Emmee Ashby and Mckenzie Creighton were keys to Payson’s strong volleyball season.
And the seniors have been recognized for their contributions to the Longhorns’ 26-14-6 campaign.
Both were named to the Division III All-Section IV Volleyball Second Team in voting by coaches at aia365.com. And Ashby was also selected to The Arizona Republic’s Division III All-State Second Team. Creighton was Honorable Mention.
Flagstaff, which finished second to Snowflake in the section before rolling to the state championship a year after claiming the Division II crown, had four of the seven first-team honorees on the AIA all-section team. Snowflake, which beat the Eagles and went 8-0 in section play, had two, including Player of the Year Tandis Yellowhair. Flagstaff’s Beth Haglin was named Coach of the Year.
Ashby, who’ll continue her volleyball career at Simmons College in Boston, Mass., flourished in her return to Payson a year after transferring to Queen Creek.
The 6-foot-0 Ashby ranked first among Division III middle hitters with a .310 hitting efficiency.
“It was the best any middle hitter has ever done for me, and the second best anyone has ever done for me,” said Payson coach Arnold Stonebrink.
Outside hitter Tori Wilbanks hit .327 for the Longhorns in 2006.
“She had a tremendous year, and was a welcome returnee. She played as a sophomore here, before playing her junior year at Queen Creek. Emmee also led the team in kills (314). She also led the team in solo blocks (27) and total blocks (50) and was third in serving.”
Stonebrink was hoping Ashby would make the first team on both the AIA all-section and Republic all-state squads.
“I was bummed about both a bit,” the coach said. “In the section voting, no middle hitters made first team. I felt Emmee was very deserving, because she hit .310, and was the No. 1 middle hitter in hitting efficiency in the state, according to MaxPreps.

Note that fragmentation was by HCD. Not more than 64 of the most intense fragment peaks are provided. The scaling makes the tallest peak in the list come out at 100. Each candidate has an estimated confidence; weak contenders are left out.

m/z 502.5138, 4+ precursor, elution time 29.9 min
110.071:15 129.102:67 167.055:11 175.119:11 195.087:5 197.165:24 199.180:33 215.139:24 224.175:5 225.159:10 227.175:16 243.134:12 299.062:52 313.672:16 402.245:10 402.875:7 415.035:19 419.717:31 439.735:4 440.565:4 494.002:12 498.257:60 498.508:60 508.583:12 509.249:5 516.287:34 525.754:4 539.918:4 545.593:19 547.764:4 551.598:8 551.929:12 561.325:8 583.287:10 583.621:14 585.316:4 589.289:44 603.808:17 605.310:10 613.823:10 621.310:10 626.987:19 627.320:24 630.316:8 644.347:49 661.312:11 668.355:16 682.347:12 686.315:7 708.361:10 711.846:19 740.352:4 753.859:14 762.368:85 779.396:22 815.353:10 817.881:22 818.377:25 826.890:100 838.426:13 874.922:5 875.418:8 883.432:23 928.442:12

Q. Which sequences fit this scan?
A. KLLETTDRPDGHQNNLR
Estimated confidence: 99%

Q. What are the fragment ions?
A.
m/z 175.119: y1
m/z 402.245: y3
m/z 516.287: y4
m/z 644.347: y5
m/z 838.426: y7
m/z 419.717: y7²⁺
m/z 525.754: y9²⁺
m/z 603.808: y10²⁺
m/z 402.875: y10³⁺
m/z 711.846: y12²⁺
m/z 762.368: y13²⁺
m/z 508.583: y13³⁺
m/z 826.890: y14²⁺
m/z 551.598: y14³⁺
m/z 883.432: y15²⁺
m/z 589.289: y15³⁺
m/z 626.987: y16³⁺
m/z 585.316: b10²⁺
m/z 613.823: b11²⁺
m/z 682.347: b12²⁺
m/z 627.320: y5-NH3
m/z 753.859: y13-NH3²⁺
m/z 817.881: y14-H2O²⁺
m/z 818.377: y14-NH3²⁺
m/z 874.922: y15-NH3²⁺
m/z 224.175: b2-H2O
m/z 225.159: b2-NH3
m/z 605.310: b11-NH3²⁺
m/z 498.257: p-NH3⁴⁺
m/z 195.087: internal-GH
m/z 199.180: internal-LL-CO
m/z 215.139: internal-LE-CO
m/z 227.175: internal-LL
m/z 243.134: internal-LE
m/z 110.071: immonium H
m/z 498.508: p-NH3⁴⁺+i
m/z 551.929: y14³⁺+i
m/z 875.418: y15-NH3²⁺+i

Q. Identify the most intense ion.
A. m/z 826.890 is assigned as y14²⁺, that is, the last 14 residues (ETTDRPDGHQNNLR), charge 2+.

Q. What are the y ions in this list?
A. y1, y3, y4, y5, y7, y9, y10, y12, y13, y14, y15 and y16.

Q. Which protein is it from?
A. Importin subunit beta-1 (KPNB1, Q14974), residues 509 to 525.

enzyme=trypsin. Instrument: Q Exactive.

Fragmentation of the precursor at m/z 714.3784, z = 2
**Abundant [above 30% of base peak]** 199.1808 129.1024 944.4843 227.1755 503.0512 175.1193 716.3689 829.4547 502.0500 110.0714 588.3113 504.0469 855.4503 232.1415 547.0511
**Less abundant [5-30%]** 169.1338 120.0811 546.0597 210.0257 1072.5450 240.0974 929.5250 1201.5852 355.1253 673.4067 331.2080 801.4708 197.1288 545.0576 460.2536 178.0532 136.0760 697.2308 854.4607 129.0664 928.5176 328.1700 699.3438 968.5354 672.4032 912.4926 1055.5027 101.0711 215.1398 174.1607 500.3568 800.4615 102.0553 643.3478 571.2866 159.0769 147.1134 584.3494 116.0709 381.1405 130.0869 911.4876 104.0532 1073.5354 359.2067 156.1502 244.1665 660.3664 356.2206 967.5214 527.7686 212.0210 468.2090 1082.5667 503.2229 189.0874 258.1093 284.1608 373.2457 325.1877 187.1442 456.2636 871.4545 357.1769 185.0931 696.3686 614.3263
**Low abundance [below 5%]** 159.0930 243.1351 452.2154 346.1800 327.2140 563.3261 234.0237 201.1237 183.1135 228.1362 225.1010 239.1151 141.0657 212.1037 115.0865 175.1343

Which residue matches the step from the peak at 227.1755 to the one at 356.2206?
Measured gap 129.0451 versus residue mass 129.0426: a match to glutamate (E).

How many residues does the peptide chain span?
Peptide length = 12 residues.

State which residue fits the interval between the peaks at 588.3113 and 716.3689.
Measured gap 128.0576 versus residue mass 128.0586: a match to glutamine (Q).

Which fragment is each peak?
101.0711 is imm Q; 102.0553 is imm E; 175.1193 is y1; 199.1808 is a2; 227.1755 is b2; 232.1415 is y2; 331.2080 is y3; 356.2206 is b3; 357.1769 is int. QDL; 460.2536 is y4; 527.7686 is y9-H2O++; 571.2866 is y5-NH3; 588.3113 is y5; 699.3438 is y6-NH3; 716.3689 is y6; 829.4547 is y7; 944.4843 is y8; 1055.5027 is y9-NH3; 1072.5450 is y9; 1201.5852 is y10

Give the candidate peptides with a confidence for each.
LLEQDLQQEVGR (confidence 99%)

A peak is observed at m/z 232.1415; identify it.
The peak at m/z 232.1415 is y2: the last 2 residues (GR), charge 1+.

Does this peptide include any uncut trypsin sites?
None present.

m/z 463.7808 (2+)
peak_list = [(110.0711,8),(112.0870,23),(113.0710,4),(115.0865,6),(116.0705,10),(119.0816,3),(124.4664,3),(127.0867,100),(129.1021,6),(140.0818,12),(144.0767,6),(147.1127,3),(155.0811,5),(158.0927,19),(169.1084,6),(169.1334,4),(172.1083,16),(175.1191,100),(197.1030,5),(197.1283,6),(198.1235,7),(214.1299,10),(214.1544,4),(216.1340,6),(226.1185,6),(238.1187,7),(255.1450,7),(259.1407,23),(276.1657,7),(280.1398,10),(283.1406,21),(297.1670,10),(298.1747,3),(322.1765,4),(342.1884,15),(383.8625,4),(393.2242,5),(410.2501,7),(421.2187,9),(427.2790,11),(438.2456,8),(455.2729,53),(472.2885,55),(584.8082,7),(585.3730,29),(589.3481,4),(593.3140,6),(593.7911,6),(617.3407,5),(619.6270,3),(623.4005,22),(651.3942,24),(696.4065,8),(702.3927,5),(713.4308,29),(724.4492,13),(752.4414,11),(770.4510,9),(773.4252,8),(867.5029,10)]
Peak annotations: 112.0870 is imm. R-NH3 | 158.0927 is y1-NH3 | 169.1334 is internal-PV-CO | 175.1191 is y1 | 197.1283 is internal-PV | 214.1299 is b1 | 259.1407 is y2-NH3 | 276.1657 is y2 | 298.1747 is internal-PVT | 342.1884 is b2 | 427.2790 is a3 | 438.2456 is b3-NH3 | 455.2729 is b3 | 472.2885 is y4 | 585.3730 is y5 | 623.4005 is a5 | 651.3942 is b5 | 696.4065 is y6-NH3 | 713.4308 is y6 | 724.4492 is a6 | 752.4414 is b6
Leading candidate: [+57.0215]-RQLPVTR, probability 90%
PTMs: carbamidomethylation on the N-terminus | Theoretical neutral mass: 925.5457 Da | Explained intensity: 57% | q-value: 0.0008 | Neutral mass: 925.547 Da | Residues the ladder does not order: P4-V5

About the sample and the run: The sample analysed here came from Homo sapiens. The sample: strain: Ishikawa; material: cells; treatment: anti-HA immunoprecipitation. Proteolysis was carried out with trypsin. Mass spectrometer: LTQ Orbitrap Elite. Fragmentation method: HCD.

“A couple coaches wrote their middle hitter had a better average, but either they didn’t get their stats on MaxPreps, or they didn’t have enough attempts to qualify. A middle who was voted ahead of her on first team (all-state) hit in the low .200s. Quite impressive, but pales greatly compared to Emmee’s .310.
“That said, there may have been others who hit higher than Emmee, but aren’t on MaxPreps. So I’m not going to squawk too much. I’m pleased Emmee at least made second team. She was very deserving.”
Stonebrink said Ashby was dedicated to improving as a player.
“Emmee was a very goal-oriented and driven player, and she reached many goals, the foremost being making all-tourney in two regular season tournaments, and earning a scholarship to play college volleyball,” the coach said.
“Emmee worked hard to become a powerful, dominant and versatile middle hitter. She can hit slides, 3s, 1s, and As all quite proficiently. She also is a solid blocker. She developed a tough, high velocity standing serve that sometimes floats, and sometimes is a fast top spin. Emmee was a great captain for us, and had a great thirst for winning and excelling.”
The Horns’ offense ran through Creighton, the setter, who was also a captain. She finished fifth in the state among Division III players in assists per set.
“She was the workhorse of the team,” Stonebrink said. “She played in over 99 percent of the team’s play this year. Mckenzie had great hands and great accuracy. And especially impressive was her tipping and pushes. She hit .306, which is the best any setter has ever hit for me, and would be sixth in the state if she had had enough attempts.”
She was also second on the team in serving efficiency and aces (56).
“She had great, soft hands that you want so much in a setter,” Stonebrink said. “She was on the money as a setter; very accurate, and hard to read.
“Another dimension to her game is attacking. You not only have to defense her hitters, you have to defense her, as well. Mckenzie also had a tough floating jump serve.”